Federer, Ashe, Laver: Wimbledon’s Oldest Men’s Champions
In videos | As we move into this year’s Wimbledon, here’s a look at the oldest men’s champions in the open era.
(This article is being republished after Roger Federer won the 2017 Wimbledon Men’s title just days short of his 36th birthday. He is now the oldest man to claim the title in the professional era. Below is a story on some of the other 30 plus players who won the title at SW19)
One of the most interesting aspects about this year’s Wimbledon is that the top five players going into the tournament are all aged 30 and above.
Andy Murray, Rafael Nadal, Stanislas Wawrinka, Novak Djokovic and Roger Federer, who have ruled the tennis world for almost 15 years, are aged 30, 31, 32, 30 and 35 respectively.
If Wawrinka or Federer go on to win the Championships, then one of them will beat Arthur Ashe’s record of being the oldest men’s singles Wimbledon champion in the open era.
Arthur Ashe won the Wimbledon title in 1975 when he was 31 years, 11 months and 25 days old.
As we move into this year’s Wimbledon, here’s a look at the oldest men’s singles champions in the open era. The tournament begins on 3 July.
1. Arthur Ashe – 1975
The Wimbledon final in 1975 wasn’t just about two Americans fighting for the title.
Before Wimbledon began that year, Arthur Ashe had questioned Jimmy Connors’ interest in international competitions such as Davis Cup and had called him unpatriotic. Connors’ manager Bill Riordan then filed a defamation case against Ashe.
However, when the duo met at the court for the final – Ashe, who was 9 years older than Connors, took control of most of the proceedings.
Ashe, who was an attacking player, had a wise plan to take the pace off the ball in the final and it worked wonders for him.
Ashe defeated the defending champion 6-1, 6-1, 5-7, 6-4 and clinched his first Wimbledon title.
I had the strangest feeling that I couldn’t lose.Arthur Ashe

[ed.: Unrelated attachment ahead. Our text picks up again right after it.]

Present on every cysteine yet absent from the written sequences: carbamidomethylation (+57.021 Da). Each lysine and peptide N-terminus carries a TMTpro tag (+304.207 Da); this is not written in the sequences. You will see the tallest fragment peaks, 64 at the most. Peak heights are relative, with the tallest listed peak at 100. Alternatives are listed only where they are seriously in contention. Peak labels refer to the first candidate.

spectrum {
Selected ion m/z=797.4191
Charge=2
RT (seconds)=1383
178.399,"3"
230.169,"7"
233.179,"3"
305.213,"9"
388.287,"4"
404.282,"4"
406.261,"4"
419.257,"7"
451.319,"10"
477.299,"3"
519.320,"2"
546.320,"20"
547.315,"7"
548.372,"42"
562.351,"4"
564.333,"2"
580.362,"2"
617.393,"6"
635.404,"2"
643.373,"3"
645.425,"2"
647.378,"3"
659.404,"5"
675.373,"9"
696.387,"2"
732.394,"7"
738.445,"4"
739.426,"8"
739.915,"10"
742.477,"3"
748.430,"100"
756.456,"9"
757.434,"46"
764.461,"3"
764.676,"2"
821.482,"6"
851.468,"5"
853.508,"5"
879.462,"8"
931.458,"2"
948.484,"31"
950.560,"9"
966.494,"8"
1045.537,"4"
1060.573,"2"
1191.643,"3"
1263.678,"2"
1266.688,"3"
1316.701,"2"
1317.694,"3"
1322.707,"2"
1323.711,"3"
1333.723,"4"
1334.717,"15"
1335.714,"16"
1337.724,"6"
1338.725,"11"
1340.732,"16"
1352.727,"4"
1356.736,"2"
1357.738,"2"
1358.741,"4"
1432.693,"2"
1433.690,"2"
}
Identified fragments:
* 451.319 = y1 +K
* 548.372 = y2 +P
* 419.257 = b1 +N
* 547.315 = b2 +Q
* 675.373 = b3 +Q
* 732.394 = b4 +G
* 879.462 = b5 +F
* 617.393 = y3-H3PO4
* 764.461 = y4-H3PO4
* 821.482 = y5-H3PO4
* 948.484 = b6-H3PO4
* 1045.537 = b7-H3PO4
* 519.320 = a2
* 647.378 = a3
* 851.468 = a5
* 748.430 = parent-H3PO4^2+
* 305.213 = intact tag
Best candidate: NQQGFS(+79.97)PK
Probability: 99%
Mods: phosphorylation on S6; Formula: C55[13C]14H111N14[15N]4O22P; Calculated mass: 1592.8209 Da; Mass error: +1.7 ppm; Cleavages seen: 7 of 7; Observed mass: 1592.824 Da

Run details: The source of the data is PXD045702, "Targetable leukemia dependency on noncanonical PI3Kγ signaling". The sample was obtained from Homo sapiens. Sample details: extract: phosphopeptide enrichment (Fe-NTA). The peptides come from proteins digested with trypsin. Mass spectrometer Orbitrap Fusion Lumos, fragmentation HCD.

2. Roger Federer – 2012
Federer had played out over two years without winning a Grand Slam when he entered the 2012 Wimbledon tournament. And it had to be Wimbledon which would be the saving grace for him.
Many tennis fans felt that Federer was seeing the end of his career and that he would never win a Grand Slam again. However, Federer had other ideas.
He went past Novak Djokovic, who was rising to his prime at that time, with a 6-3, 3-6, 6-4, 6-3 victory and then he beat the homeboy Andy Murray 4-6, 7-5, 6-3, 6-4 in the final.
Federer, who won the tournament aged 30 years and 11 months, became the first player to play 8 Wimbledon singles finals.
3. Rod Laver – 1969
Rod Laver still holds the record of being the only player in the open era to win all four Grand Slams in a calendar year. And that calendar year was 1969 – therefore the Wimbledon victory in that year will always be a special one.
Novak Djokovic achieved the feat of holding all four Grand Slams at the same time, when he clinched the 2016 French Open, but he won four slams in a row across two years.
Laver, who was the number one seed in the 1969 Wimbledon tournament, beat Australia’s John Newcombe 6-4, 5-7, 6-4, 6-4 in the final.
Rod Laver, who was aged 30 years, 10 months and 26 days defended the Wimbledon title he won in 1968, aged 29 years, 10 months and 27 days.
Laver is the third and fourth most oldest men’s singles Wimbledon champion.
4. Jimmy Connors – 1982
Jimmy Connors played out a gruelling five-setter in the final against fellow American John McEnroe in 1982 and clinched the second and final Wimbledon title of his career.
After losing two Wimbledon finals to Bjorn Borg in 1977 and 1978, Connors managed to beat Borg’s nemesis in a 4-hour 14-minute match, which was Wimbledon’s longest men’s singles final at that time.
Connors, who was seeded second, took the Wimbledon title away from McEnroe with a 3-6, 6-3, 6-7 (2), 7-6 (5), 6-4 victory.
He was aged 29 years, 10 months and 2 days.
5. Goran Ivanisevic – 2001
Goran Ivanisevic winning the 2001 Wimbledon title has to be one of the greatest stories in the history of tennis.
The Croatian had won just nine matches that year before the tournament and was ranked 125 in the world. He was given a wild card entry as he had made three Wimbledon finals prior to 2001.
Ivanisevic lost to Andre Agassi in 1992 and Pete Sampras in 1994 and 1998 Wimbledon finals. Before 2001, he was given the tag – “the most talented player never to have won Wimbledon".
But in 2001, nobody could come in his way of completing the dream.
Ivanisevic beat Britain’s Tim Henman 7-5, 6-7, 0-6, 7-6, 6-3 in the semi-final and then triumphed over Australia’s Patrick Rafter 6-3, 3-6, 6-3, 2-6, 9-7 in the final.
The Croatian was aged 29 years, 9 months and 26 days.
Nobody believed I could do it, even I didn’t believe. I was just happy to get the wild card, to be back at Wimbledon. I was not expecting much, just that I didn’t want to do too badly.Goran Ivanisevic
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